DGSposs_FT01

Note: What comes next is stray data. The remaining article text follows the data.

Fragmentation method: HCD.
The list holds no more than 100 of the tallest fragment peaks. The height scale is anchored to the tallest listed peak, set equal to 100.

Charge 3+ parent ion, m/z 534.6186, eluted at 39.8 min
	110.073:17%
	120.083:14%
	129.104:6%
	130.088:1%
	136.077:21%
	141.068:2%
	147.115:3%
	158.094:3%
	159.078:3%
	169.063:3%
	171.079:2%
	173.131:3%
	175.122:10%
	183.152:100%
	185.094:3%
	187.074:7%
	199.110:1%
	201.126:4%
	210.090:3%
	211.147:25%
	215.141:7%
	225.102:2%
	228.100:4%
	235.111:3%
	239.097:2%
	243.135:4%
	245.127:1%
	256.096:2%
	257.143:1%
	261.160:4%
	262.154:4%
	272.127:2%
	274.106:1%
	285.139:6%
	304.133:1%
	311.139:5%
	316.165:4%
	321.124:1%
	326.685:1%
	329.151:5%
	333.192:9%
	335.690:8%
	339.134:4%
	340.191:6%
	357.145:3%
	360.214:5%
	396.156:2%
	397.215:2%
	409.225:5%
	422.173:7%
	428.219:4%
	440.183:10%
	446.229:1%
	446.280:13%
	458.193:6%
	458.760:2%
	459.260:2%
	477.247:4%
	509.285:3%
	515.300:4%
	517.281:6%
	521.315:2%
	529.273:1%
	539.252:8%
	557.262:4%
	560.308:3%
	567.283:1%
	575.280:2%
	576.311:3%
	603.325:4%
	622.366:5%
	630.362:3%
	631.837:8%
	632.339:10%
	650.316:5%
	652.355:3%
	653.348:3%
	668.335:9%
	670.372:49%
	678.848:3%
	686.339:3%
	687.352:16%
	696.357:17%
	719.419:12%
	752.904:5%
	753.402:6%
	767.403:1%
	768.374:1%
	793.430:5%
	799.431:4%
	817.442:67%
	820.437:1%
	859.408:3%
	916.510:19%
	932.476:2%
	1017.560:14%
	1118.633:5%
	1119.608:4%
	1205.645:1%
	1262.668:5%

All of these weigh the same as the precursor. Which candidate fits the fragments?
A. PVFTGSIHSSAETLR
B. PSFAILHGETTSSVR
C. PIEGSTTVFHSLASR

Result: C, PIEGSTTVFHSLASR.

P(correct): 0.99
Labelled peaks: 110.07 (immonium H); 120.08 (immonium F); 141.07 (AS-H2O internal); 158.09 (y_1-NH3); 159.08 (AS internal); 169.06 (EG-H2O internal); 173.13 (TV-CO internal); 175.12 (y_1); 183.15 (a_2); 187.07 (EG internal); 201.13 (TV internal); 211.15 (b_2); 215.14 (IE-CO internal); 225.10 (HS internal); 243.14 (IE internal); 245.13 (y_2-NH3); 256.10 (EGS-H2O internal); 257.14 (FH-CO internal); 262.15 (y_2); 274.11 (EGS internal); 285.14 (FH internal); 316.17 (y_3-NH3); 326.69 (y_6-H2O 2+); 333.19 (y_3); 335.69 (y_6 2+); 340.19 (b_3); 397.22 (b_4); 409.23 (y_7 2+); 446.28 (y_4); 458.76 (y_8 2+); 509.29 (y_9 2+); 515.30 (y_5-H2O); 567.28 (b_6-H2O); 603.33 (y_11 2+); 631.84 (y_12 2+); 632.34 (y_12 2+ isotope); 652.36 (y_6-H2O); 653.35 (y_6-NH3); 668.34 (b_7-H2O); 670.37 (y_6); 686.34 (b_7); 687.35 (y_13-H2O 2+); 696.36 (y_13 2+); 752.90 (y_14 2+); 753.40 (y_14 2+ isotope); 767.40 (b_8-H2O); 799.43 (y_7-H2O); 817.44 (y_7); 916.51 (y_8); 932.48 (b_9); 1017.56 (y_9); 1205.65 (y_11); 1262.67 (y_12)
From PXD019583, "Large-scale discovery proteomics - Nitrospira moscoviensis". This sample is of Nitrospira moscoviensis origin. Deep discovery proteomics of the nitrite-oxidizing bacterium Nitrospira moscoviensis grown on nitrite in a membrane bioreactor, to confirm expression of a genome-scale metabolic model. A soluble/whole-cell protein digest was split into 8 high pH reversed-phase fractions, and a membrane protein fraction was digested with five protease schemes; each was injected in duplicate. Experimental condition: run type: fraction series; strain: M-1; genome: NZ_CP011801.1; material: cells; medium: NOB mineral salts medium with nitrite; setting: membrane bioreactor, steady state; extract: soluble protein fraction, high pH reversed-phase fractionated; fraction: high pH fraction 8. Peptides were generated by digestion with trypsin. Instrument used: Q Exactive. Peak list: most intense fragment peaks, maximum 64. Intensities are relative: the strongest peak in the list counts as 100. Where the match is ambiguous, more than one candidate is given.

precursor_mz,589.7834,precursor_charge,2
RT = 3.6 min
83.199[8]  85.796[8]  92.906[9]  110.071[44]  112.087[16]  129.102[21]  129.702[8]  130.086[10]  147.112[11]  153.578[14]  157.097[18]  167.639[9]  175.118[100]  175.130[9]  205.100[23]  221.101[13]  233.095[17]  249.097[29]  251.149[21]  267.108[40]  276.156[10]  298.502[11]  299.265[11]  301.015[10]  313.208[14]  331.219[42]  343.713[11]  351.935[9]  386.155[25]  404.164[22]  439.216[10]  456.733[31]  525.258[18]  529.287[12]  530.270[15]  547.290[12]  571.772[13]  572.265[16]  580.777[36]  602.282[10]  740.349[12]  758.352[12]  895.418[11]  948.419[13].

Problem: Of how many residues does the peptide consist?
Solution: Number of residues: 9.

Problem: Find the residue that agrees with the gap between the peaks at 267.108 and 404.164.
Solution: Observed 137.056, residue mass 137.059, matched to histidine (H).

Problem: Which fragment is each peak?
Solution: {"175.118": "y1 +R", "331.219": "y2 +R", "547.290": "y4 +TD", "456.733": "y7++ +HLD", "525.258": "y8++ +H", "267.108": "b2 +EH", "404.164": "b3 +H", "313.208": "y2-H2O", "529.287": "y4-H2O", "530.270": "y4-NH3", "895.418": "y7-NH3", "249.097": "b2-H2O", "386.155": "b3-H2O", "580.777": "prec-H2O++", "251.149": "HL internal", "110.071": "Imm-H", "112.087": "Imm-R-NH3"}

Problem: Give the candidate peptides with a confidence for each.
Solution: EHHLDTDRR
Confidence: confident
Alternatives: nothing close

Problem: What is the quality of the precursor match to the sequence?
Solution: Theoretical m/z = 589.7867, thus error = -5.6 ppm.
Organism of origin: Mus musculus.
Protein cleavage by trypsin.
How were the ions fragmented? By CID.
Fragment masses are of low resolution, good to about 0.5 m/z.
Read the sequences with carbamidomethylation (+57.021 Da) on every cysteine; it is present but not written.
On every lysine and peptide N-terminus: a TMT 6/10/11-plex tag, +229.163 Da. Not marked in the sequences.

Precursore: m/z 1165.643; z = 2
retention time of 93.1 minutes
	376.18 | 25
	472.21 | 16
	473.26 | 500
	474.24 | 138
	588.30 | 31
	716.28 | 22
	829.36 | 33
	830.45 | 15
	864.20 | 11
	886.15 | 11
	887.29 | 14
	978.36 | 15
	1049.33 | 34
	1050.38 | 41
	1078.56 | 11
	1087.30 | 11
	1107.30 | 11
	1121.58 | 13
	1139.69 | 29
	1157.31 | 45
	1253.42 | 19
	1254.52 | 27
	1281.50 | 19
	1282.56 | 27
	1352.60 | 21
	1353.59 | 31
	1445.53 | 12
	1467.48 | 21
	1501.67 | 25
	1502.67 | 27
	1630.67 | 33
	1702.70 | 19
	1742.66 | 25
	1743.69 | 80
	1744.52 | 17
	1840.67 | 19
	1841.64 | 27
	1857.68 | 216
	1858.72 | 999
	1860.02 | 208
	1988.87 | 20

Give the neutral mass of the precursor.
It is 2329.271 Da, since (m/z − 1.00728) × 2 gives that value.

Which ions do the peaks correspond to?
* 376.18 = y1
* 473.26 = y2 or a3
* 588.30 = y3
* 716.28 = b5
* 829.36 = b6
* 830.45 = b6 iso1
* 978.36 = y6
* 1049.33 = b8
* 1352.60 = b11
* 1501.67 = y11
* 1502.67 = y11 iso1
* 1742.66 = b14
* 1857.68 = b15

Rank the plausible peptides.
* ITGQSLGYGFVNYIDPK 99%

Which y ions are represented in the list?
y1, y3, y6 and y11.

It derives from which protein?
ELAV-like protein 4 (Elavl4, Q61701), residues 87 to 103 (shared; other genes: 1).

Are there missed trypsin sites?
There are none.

Materials and players: The game consists of one A3-size paper with a family tree chart on it. A pair of two players is needed for each sequence of the game. Use a pencil and rubber to complete the chart, so that it can be cleared and used again, or make A3 copies of the chart. 4 charts are needed for the 4 rounds of the game. Goal: The goal of the game is for one of the players to get information about the other person’s family, so that s/he can complete the family tree for that person. It is preferable for the sake of the interest of the game that the players do not know each other’s families too well, but this is not absolutely necessary. Set-up: The two players sit next to each other at a table, slightly diagonal so that they are half facing each other. The camera should capture both players fully (as in the doctor-patient game, see the drawing there). Alternatively, players could sit opposite each other, looking at each other across the table, especially if there are two cameras available for filming. One player has the family chart in front of him/her on the table, ready to fill in symbols or words into the empty squares. The chart is out of reach for the second player, that is, s/he is not able to touch the chart or point directly at specific locations on the chart. It is not essential to have the chart itself on the video. Linguistic target: This game targets inalienable possession with kinship terms, as well as possessive pronouns (my parents, your sister, etc). The dialogue is expected to contain predicative possessive structures, as well as quantified possessum nominals (‘I have two sisters.’). As a side-effect, the game elicits the kinship terms themselves. First, second and third person forms are targeted. Rules of the game: The player with the chart has to find out about the other player’s family members by asking questions, preferably without too much pointing at the individual squares and locations on the chart (if they find it appropriate, observers may choose to say this explicitly, or to interfere when players use too much pointing instead of signing). The square with the cross is the target person, the rest of the chart follows the conventional family tree model. If participants find it easier, you may choose to add another symbol (e.g. two interlocked circles) to indicate who is married to whom. The players should first look at the chart and discuss it with the observers until they understand the chart and the task. They can fill the chart by adding the conventional symbols for ‘male’ and ‘female’ or, of these symbols are not used in their culture, write words into the squares. Note that it is not important whether there are any mistakes in the chart itself. The player with the chart is free to choose where s/he wants to start filling in the tree, e.g. by asking about the other person’s siblings, or marriage, or parents. The strategy may also depend on the age of the addressee, but this is not really important for the game. If additional squares are needed, they can be added by hand, starting with the squares that are in dotted lines. If families in one generationa re too large to fit n the paper, some members can be skipped. After completing the male and female family members on the chart, the first player has to choose three individuals from the chart and ask about their ages and professions, and add those to the chart. (Note: This may elicit multiple embedding such as ‘your father’s sister’s work’). The the roles are switched and the game is repeated with reversed roles. After this first round, the player who first had the chart resumes asking the questions again, this time about a third person who the addressee knows well, for example, a good friend. The game is repeated talking about this friend’s family. (Note: This elicits third person reference.). Then again the roles are switched, and the second person asks about the first person’s friend. The game sequences in summary: PLAYER A asking about the family of PLAYER B PLAYER B asking about the family of PLAYER A PLAYER A asking about the family of A FRIEND OF PLAYER B PLAYER B asking about the family of A FRIEND OF PLAYER A Final note: To keep the game interesting, it is possible to introduce new tasks in rounds 3 and 4. For example, make the players go up to down or down to up when filling the chart. Or to find out ages and professions, do not let them choose, but choose for them who they should ask about. Or tell them to ask other kinds of information about individuals on the chart.